Baltimore has always had a past, and even at its lowest points, it looks hopefully to whatever the future has in store. It's the present that seems to elude the city.
But if we cling to the past, with equal parts nostalgia and desperation, if we usually end our sports seasons with an always-next-year sigh, this has been a year of living in real time.
Get used to it. We're going to the Super Bowl, and we're not done yet.
If you love sports, and you love Baltimore, it's been, to quote both Ray Lewis and Michael Phelps, a ride. How fitting that Baltimore's great Olympian as well as Orioles like Adam Jones were in Foxborough, Mass., to see the Ravens beat the New England Patriots and win a trip to the Super Bowl.
Somehow, we're achieving critical mass here, aren't we? Suddenly, winning isn't a once-in-a-generation thing in Baltimore, or the stuff of old memories and dusty anniversaries.
It wasn't so long ago that our highest aspiration was for the O's to play .500 ball. Or, going a bit further back, to even have a football team.
And yet this year has been one great season after another. First the Orioles made it into the postseason for its first time since 1997, now the Ravens have made it past the conference championship for the first time since the 2000 season.
It's like that old 10,000 Maniacs song: These are the days.
Who doesn't want to be the one with the stories, rather than the one listening to someone else's? I can't wait, years from now, to tell the same stories, over and over again, of the year that was.
I'll go on about the year Joe Flacco became Mr. Joe Flacco to opponents. How everyone underestimated our laconic quarterback. I'm going to work on my timing, so that when I say some reporter once asked him if he was one of the elites, they'll shake their heads in disbelief. Really, I'll tell them, and then there was all this outrage when he said, why, yes I am.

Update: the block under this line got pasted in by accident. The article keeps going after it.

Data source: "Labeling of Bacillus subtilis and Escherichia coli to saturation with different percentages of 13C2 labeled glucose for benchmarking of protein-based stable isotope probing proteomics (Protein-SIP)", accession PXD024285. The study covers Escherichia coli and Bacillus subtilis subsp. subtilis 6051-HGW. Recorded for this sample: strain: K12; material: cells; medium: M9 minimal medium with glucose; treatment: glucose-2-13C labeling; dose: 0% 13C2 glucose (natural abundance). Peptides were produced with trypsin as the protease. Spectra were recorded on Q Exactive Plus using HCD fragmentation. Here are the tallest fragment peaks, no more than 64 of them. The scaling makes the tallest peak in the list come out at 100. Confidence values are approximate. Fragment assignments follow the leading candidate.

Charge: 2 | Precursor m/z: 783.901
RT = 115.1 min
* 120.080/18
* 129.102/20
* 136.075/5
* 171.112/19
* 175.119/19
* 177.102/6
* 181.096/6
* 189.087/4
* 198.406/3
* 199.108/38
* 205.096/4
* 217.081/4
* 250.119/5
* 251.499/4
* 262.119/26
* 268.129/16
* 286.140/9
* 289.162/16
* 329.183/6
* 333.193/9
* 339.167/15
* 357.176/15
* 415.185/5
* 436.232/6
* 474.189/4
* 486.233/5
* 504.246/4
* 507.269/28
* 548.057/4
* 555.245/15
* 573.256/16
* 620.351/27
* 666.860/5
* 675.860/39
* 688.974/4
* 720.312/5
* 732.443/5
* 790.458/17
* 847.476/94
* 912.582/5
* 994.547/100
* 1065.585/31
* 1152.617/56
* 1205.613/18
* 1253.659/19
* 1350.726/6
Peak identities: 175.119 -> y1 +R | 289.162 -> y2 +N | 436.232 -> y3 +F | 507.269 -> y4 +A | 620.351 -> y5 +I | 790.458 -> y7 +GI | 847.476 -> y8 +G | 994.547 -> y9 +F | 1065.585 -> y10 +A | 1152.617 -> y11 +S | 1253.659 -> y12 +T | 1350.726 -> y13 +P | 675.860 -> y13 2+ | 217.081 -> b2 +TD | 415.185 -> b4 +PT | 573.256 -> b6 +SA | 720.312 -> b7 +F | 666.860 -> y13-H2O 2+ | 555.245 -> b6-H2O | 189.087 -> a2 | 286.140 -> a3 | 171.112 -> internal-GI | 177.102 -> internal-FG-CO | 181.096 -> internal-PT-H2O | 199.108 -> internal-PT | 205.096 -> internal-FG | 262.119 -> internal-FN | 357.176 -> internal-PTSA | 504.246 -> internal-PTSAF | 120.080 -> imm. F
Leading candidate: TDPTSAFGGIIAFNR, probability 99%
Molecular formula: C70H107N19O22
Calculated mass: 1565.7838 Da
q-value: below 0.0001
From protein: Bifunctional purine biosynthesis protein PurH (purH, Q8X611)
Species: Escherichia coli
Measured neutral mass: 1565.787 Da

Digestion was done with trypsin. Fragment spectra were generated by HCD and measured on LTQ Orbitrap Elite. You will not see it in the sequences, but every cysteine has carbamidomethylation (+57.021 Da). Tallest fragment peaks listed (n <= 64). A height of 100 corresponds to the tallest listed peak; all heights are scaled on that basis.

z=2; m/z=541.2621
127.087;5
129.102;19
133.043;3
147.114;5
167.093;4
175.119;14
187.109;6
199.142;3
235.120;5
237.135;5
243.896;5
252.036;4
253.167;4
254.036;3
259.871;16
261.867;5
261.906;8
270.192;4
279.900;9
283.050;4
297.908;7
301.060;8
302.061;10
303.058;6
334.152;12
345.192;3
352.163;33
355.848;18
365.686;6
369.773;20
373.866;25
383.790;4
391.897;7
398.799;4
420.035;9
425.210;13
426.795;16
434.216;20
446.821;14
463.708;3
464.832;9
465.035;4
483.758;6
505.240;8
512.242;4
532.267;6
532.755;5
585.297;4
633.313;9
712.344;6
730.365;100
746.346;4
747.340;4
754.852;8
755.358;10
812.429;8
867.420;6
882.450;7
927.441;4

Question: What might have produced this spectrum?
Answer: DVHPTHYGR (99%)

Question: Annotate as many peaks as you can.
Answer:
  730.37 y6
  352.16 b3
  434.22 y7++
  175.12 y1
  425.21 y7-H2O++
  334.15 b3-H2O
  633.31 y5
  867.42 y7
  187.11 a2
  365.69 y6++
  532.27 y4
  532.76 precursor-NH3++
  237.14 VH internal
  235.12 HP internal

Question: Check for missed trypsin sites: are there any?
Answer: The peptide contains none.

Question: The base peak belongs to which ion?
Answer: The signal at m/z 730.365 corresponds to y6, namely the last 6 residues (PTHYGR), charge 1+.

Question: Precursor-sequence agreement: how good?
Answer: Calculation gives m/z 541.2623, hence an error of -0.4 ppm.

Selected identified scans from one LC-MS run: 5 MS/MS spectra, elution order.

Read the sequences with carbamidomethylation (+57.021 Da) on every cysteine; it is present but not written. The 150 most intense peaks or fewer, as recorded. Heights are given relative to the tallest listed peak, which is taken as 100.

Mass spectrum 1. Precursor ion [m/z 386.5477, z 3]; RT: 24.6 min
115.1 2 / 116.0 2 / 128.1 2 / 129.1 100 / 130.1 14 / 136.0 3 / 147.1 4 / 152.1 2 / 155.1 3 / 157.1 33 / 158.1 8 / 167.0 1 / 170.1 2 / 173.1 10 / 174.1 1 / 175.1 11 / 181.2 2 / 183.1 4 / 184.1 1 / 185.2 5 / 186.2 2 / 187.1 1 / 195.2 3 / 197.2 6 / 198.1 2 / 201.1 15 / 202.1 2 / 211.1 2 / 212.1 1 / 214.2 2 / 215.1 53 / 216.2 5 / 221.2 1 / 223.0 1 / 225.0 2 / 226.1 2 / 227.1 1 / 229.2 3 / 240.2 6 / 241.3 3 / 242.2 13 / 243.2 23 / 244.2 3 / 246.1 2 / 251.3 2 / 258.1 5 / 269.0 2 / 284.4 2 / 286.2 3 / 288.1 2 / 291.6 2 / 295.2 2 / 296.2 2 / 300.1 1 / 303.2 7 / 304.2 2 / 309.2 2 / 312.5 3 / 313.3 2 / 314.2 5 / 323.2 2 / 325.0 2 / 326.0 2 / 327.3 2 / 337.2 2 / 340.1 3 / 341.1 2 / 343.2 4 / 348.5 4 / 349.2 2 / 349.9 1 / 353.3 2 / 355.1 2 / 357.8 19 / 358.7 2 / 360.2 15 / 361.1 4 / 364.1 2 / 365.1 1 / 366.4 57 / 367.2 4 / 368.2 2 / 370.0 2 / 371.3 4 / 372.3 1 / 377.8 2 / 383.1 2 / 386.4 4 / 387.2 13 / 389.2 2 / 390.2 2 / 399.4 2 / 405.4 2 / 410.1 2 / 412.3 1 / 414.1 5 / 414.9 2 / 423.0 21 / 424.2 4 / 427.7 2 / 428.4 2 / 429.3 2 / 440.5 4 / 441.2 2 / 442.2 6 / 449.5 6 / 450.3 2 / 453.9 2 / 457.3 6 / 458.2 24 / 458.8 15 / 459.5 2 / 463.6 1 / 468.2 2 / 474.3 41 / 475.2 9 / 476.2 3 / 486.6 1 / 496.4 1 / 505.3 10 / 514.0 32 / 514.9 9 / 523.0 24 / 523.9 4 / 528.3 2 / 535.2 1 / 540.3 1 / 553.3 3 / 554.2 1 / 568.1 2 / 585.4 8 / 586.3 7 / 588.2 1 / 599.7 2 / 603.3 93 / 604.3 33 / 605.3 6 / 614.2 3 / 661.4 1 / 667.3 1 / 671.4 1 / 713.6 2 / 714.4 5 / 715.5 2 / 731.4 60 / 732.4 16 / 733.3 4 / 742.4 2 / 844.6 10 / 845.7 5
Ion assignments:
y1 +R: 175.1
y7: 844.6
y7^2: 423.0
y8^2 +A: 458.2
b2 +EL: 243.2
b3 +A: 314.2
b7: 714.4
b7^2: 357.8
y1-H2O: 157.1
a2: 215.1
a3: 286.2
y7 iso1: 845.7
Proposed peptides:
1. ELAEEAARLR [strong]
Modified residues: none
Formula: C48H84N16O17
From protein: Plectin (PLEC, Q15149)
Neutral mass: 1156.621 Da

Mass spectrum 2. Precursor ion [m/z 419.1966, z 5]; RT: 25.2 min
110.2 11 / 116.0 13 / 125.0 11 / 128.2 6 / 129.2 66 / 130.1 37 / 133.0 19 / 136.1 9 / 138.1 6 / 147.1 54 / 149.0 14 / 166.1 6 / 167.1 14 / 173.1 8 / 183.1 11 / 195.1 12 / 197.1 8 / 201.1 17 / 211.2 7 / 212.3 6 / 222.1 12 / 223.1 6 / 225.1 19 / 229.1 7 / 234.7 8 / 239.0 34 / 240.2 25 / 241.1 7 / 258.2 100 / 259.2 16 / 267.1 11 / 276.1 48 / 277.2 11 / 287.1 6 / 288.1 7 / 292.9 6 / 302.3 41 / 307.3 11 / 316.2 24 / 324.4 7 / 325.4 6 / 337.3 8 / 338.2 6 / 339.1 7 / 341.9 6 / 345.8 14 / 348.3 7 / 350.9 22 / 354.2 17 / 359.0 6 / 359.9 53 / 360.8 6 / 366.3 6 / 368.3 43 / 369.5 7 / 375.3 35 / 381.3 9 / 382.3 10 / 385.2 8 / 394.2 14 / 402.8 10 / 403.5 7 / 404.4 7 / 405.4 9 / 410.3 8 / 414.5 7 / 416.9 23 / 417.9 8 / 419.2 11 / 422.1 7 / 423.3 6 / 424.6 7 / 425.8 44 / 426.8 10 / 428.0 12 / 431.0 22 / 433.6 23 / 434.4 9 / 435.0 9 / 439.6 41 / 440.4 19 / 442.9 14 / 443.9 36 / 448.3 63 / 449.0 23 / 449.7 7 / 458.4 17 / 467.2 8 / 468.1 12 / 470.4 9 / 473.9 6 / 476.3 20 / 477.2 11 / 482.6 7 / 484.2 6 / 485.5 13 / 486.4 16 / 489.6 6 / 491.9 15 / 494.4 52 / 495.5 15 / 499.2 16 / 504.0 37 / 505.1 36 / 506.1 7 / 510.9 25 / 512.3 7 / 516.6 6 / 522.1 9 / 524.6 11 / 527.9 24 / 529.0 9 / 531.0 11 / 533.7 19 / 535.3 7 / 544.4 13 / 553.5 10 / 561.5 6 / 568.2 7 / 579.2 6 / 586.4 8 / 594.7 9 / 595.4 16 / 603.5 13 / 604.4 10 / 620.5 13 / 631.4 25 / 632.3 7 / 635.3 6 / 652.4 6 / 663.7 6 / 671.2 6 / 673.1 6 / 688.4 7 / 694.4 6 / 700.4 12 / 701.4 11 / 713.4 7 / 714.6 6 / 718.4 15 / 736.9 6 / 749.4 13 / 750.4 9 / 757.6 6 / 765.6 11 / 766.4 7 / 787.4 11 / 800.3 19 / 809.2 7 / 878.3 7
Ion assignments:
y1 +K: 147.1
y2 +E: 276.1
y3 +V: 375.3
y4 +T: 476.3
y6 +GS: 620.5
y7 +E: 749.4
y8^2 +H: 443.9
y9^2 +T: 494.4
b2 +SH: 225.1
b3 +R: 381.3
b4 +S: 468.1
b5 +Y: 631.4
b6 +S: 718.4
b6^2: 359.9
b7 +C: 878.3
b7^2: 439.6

And then I'll tell them about the instantly mythic game in Denver, up where the air was rarefied indeed with mighty Peyton Manning on his amazing return from a year's recuperation. And yet it was the Ravens who overcame what should have been crushing kickoff and punt returns, and found their way to victory.
People will start checking their watches when I get to the second Corey Graham interception, and I'll be talking to myself by the time I make it to rookie Justin Tucker's winning field goal.
And still, we were underdogs going into Foxborough for the AFC championship. And as in Denver, that's how we looked, at least in the first half. It's almost as if the Ravens have to create an ordeal to overcome. That they have to earn a "W" rather than glide over to one.
But midway through the third quarter, you could feel an entire city starting to exhale. The ghost of last year's devastating AFC championship, on that same field, was about to be exorcised. We could finally enjoy that ride, to a definitive, 28-13 final score.
"They didn't beat the Patriots. They manhandled the Patriots," exulted Jamal Craddock, 31, enjoying the game at Nevin's Pub in Federal Hill.
"This was an epic journey," he said. "Look back at the history. They beat the Colts. They beat Peyton Manning. They beat Tom Brady. They defeated each of the quarterbacks that have beaten us in the past. It isn't anything but fate for them to be here."
Fate, destiny, whatever. I see not so much divine intervention at work as sheer, ground-scratching, gutting-it-out will. I see a overachieving team that outworked the glamour teams, defied the oddsmakers, the pundits and all the other naysayers and now finds itself one more game from taking it all.
Please, world, continue to doubt the Baltimore Ravens.
Baltimore Sun reporter Jonathan Pitts contributed to this article.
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